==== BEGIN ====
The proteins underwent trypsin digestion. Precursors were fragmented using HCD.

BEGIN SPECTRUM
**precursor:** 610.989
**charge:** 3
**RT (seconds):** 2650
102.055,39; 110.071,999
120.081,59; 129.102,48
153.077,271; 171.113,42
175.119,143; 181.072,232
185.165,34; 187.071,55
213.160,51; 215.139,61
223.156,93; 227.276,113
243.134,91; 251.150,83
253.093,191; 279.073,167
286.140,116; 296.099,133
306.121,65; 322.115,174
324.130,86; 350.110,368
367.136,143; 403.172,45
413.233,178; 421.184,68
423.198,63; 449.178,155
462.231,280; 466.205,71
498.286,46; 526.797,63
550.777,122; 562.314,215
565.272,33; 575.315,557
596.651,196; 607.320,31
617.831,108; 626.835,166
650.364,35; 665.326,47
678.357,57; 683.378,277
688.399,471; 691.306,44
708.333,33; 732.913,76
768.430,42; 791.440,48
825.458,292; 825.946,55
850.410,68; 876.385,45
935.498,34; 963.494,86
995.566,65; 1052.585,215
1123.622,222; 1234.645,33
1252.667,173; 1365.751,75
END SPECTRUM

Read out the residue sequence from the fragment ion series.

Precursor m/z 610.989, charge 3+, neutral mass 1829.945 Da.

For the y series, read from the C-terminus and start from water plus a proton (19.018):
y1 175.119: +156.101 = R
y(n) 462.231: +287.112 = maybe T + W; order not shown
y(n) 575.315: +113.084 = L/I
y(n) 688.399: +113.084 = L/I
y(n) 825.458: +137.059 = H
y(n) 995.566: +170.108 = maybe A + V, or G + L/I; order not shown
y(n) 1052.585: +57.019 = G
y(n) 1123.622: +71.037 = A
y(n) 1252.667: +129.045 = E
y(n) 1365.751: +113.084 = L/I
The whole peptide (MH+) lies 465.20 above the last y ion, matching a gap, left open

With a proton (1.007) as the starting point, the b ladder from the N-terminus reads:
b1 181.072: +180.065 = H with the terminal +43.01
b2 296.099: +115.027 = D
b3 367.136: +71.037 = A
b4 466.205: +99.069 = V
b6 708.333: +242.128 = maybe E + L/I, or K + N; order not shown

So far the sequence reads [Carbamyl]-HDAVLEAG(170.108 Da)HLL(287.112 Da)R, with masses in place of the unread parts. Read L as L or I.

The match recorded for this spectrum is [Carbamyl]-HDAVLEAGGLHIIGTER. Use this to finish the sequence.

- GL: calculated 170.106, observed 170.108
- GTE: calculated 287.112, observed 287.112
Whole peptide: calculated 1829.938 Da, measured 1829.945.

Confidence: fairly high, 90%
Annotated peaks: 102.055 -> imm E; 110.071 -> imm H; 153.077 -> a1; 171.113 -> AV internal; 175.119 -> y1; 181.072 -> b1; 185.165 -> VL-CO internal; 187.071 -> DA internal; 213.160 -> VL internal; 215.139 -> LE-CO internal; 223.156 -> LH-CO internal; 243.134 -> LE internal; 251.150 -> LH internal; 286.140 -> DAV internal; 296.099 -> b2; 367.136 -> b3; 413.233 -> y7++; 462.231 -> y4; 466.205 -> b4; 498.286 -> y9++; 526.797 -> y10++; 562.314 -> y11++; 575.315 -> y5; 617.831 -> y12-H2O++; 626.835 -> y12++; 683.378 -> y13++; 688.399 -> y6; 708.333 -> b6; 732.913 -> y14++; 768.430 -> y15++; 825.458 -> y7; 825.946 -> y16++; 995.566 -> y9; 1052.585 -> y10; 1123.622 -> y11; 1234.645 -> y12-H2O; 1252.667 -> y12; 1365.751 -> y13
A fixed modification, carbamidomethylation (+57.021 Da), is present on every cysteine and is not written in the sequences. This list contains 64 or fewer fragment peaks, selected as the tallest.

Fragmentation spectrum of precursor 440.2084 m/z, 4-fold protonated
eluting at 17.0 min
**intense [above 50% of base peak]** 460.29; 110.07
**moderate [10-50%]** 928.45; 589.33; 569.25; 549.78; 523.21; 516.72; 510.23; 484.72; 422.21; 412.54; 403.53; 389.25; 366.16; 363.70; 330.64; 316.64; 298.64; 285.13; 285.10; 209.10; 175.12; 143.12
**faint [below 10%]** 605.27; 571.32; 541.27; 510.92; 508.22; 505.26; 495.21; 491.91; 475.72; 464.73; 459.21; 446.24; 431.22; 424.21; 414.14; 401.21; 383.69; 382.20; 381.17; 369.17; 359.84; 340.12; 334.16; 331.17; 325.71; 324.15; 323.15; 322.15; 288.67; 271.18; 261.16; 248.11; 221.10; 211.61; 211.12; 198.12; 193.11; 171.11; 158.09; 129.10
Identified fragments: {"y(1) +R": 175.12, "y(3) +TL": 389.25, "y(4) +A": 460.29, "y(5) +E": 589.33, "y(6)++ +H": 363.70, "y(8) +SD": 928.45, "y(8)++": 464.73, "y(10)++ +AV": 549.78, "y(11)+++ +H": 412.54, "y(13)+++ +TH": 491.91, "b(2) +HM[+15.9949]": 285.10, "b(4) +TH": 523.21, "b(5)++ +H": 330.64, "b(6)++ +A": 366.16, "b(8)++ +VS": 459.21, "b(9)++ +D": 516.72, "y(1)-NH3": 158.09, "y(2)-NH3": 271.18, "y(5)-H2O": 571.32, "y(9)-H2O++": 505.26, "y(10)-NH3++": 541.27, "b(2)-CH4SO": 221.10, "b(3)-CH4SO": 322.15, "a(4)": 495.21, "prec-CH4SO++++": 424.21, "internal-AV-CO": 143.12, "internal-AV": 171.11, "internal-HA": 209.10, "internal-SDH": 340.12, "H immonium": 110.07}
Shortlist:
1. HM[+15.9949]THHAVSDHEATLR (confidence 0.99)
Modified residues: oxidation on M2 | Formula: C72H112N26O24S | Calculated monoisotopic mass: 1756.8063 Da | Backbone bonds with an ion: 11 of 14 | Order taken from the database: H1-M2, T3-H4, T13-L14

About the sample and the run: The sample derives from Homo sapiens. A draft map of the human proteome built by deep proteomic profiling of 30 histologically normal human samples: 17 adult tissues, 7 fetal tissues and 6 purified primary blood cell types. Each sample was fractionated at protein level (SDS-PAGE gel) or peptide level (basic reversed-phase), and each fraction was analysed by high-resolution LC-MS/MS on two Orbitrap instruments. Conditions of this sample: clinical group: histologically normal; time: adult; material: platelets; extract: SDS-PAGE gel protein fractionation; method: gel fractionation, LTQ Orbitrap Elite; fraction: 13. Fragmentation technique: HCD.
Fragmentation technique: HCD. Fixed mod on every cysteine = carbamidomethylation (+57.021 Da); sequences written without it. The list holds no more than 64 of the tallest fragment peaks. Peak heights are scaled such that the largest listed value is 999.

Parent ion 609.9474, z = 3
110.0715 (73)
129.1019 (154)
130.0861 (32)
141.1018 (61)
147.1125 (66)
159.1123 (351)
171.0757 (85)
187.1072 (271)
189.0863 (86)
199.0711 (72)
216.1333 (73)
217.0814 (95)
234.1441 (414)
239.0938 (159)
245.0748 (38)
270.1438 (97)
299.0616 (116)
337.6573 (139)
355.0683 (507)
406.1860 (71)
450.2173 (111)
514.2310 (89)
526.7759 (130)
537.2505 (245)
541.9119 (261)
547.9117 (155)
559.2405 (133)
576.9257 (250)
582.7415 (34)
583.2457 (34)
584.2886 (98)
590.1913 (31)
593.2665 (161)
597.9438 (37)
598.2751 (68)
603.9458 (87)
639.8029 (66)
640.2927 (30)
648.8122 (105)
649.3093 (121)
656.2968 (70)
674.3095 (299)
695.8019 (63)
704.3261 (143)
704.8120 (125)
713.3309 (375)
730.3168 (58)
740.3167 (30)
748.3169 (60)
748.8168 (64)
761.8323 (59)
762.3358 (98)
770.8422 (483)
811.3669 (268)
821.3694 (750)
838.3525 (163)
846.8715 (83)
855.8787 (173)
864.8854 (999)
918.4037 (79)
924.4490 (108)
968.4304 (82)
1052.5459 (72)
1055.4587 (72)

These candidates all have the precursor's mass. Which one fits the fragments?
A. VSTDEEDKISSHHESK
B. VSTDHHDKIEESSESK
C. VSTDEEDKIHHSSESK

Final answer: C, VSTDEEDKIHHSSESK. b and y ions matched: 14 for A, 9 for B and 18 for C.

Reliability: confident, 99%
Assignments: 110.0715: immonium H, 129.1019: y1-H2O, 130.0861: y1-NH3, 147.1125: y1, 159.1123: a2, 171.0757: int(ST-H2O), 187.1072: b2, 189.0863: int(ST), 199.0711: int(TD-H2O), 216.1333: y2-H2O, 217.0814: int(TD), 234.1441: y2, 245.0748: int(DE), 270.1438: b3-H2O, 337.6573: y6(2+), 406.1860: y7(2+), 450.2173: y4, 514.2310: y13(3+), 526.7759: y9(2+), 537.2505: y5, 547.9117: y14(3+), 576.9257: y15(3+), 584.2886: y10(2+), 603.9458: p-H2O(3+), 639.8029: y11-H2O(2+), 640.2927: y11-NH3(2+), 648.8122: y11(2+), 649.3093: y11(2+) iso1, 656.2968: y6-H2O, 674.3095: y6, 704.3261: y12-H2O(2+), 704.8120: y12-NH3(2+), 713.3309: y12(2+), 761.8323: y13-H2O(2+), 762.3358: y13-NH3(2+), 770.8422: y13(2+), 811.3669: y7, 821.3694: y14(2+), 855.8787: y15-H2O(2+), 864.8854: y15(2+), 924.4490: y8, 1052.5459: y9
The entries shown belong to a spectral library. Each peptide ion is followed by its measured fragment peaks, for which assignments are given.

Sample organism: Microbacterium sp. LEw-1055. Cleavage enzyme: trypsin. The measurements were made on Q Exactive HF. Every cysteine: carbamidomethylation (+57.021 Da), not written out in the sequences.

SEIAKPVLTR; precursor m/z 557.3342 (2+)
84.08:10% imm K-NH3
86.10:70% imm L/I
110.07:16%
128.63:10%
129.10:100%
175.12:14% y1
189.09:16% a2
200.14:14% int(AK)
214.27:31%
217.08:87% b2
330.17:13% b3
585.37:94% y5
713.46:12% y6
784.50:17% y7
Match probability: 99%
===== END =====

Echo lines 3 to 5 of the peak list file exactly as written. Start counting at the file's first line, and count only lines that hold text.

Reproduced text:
**precursor:** 610.989
**charge:** 3
**RT (seconds):** 2650